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South West builder sent invoices without completing work

Headshot of Sean Van Der Wielen
Sean Van Der WielenBunbury Herald
A Bunbury builder has been cautioned by the Building Services Board for misleading conduct over a Roelands build in 2018.
Camera IconA Bunbury builder has been cautioned by the Building Services Board for misleading conduct over a Roelands build in 2018. Credit: Piman Khrutmuang - stock.adobe.c

A South West builder has been issued a warning after issuing invoices to a client for work he hadn’t done.

Peter Robert Andrews received a caution from the Building Services Board for the misleading conduct under the State’s builder registration laws.

Mr Andrews began work on a $385,000 project to construct a dwelling, shed and water tank in Roelands in 2018.

He began the work under the trading name PSA Construction, based in Bunbury, which later became a building contractor partnership between Mr Andrews and his wife.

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Information presented to the board by the Department of Mines, Industry Regulation and Safety’s Building and Energy division showed Mr Andrews would be paid for the $385,000 project after producing invoices showing key work had been completed.

On three separate occasions, he submitted invoices when the work had not been completed.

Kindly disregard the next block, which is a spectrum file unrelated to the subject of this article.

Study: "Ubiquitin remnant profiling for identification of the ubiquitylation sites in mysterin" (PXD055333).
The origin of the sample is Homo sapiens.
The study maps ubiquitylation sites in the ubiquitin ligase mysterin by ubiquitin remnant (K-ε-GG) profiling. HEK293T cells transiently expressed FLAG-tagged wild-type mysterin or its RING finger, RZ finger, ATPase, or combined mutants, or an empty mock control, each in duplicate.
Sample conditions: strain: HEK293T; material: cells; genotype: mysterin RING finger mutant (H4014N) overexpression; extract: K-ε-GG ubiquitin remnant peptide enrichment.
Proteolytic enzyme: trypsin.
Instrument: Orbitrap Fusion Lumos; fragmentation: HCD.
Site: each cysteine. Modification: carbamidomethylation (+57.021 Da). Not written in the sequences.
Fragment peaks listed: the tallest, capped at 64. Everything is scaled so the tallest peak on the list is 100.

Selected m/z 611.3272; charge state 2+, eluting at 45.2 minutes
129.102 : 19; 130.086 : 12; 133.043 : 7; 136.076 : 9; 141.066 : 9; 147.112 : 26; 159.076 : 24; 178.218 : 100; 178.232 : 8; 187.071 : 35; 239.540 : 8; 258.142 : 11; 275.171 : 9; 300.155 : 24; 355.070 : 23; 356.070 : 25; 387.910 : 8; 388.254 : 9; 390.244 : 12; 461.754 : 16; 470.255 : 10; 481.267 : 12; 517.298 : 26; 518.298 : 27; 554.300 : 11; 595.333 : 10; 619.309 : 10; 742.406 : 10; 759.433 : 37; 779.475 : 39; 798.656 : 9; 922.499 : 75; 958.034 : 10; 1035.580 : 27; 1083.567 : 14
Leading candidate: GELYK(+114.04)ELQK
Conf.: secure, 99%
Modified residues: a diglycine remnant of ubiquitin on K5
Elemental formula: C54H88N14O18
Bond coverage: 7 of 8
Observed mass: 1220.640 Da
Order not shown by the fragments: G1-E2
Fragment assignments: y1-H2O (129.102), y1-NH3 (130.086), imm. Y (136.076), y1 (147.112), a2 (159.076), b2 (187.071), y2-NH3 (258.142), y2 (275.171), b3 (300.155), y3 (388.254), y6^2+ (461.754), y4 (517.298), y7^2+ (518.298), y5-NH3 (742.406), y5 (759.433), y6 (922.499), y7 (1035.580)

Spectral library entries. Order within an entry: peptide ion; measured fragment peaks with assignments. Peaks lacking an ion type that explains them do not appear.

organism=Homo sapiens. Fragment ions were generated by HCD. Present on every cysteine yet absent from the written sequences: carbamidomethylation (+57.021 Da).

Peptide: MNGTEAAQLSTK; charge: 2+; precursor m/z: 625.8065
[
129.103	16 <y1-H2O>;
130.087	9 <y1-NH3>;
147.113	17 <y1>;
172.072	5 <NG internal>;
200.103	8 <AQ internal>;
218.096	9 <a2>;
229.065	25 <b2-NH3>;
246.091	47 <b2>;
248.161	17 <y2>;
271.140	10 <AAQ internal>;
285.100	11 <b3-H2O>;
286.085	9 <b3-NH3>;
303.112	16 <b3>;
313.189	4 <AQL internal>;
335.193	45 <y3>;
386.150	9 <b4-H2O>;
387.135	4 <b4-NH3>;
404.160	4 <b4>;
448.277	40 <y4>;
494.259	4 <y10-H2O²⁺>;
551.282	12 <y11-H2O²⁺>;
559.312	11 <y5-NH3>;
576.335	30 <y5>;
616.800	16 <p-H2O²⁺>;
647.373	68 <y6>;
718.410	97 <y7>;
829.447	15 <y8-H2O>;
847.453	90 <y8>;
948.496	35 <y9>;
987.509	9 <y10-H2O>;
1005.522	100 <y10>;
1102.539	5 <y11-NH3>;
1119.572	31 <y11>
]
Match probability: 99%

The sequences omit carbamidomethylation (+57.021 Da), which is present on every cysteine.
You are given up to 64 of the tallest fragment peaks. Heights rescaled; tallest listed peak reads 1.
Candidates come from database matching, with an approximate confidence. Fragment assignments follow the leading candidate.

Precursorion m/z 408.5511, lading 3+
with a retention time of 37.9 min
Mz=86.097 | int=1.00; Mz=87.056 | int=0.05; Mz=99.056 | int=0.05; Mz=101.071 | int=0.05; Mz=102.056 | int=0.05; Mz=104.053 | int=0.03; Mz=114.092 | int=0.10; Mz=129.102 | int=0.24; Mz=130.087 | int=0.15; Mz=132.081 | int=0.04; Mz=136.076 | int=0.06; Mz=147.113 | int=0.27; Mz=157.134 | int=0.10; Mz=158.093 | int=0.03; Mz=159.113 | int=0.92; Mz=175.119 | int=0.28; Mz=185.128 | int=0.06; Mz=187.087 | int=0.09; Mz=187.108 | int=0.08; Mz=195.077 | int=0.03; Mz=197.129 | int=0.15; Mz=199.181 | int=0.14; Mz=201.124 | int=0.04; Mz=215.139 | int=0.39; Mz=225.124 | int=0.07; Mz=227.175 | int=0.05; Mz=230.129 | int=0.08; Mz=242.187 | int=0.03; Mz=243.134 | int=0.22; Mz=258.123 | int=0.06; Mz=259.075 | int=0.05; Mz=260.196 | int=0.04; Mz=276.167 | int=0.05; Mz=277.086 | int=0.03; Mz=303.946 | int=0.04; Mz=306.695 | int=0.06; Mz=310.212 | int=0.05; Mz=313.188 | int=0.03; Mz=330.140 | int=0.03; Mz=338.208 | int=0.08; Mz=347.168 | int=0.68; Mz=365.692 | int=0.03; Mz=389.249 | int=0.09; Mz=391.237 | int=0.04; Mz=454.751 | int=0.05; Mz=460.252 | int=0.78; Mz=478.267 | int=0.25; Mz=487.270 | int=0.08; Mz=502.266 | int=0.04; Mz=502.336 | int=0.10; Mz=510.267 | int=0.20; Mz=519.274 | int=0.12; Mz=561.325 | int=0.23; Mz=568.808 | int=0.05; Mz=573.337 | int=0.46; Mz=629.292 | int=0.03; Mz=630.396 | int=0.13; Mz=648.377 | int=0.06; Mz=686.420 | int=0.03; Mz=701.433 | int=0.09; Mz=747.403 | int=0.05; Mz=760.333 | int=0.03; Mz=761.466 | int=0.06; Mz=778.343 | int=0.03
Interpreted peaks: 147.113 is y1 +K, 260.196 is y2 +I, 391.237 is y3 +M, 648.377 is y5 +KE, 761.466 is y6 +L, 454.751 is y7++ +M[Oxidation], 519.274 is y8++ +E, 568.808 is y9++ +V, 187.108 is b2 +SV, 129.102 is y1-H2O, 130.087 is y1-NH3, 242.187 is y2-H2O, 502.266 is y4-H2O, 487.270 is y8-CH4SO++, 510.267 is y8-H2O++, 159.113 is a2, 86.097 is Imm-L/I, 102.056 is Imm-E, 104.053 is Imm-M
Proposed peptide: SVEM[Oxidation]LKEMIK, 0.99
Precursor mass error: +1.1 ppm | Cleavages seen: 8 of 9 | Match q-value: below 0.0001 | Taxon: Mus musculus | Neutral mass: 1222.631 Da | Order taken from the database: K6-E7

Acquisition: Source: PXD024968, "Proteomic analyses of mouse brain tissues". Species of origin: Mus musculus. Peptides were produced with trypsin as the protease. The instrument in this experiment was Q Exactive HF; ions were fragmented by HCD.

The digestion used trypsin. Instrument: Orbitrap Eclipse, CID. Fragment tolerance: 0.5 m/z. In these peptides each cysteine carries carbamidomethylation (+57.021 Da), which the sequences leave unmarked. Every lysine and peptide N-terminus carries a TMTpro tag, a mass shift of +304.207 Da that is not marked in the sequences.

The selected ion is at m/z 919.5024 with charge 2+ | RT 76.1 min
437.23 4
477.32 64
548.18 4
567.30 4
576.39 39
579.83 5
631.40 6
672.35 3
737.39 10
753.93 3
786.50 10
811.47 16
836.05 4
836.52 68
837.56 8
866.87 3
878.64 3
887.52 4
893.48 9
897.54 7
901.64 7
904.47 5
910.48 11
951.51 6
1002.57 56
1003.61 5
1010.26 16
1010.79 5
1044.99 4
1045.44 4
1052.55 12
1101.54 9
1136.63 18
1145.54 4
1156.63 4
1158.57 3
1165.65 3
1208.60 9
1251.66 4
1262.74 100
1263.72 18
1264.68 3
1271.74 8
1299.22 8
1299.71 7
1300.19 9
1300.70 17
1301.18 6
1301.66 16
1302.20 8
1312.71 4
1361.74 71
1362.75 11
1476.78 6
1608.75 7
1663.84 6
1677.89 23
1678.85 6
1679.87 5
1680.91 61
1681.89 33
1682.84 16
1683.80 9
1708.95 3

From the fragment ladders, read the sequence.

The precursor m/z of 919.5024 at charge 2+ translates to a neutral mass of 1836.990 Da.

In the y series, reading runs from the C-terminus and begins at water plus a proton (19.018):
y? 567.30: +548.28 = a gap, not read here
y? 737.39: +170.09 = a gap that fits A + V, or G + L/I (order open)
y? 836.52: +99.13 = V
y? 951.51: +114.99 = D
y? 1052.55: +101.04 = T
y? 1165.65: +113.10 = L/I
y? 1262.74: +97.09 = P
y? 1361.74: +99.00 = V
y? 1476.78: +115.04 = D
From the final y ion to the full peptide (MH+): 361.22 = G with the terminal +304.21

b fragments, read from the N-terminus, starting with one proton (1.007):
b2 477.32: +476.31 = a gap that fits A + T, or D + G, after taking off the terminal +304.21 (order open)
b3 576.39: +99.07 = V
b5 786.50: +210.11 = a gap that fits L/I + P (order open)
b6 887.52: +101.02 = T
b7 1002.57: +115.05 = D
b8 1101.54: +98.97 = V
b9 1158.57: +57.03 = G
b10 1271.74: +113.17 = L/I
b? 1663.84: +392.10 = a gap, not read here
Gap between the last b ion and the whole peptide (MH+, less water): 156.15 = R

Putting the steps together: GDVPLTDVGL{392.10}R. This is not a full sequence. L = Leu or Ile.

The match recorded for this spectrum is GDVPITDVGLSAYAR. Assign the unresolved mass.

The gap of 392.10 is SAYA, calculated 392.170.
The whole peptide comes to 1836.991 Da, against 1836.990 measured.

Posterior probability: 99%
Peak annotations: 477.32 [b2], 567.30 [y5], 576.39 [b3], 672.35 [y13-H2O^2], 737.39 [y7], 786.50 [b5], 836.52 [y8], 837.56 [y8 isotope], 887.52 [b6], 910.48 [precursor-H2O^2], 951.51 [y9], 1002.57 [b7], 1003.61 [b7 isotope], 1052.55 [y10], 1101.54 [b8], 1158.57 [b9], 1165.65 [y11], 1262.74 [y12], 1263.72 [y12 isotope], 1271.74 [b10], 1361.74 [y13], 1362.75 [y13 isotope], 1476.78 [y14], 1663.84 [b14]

The Home Building Contracts Act only allows builders to seek progress payments for projects between $7500 and $500,000 when the work or service has already been completed, or when the materials have been provided.

The board was also told Mr Andrews made non-compliant changes to the contract to secure additional funding.

Following the finding, Building and Energy division executive director Saj Abdoolakhan said registered builders were responsible for following correct contractual procedures.

“The buck stops with the builder, and misleading conduct of any kind is unacceptable,” he said.

“Home building contract laws are in place to provide clarity and protections for all parties.

“The requirement for genuine progress payments helps to prevent homeowners being left out of pocket for incomplete work.”

Consumers have been reminded by the department to ensure such payments are only made for services and material already provided.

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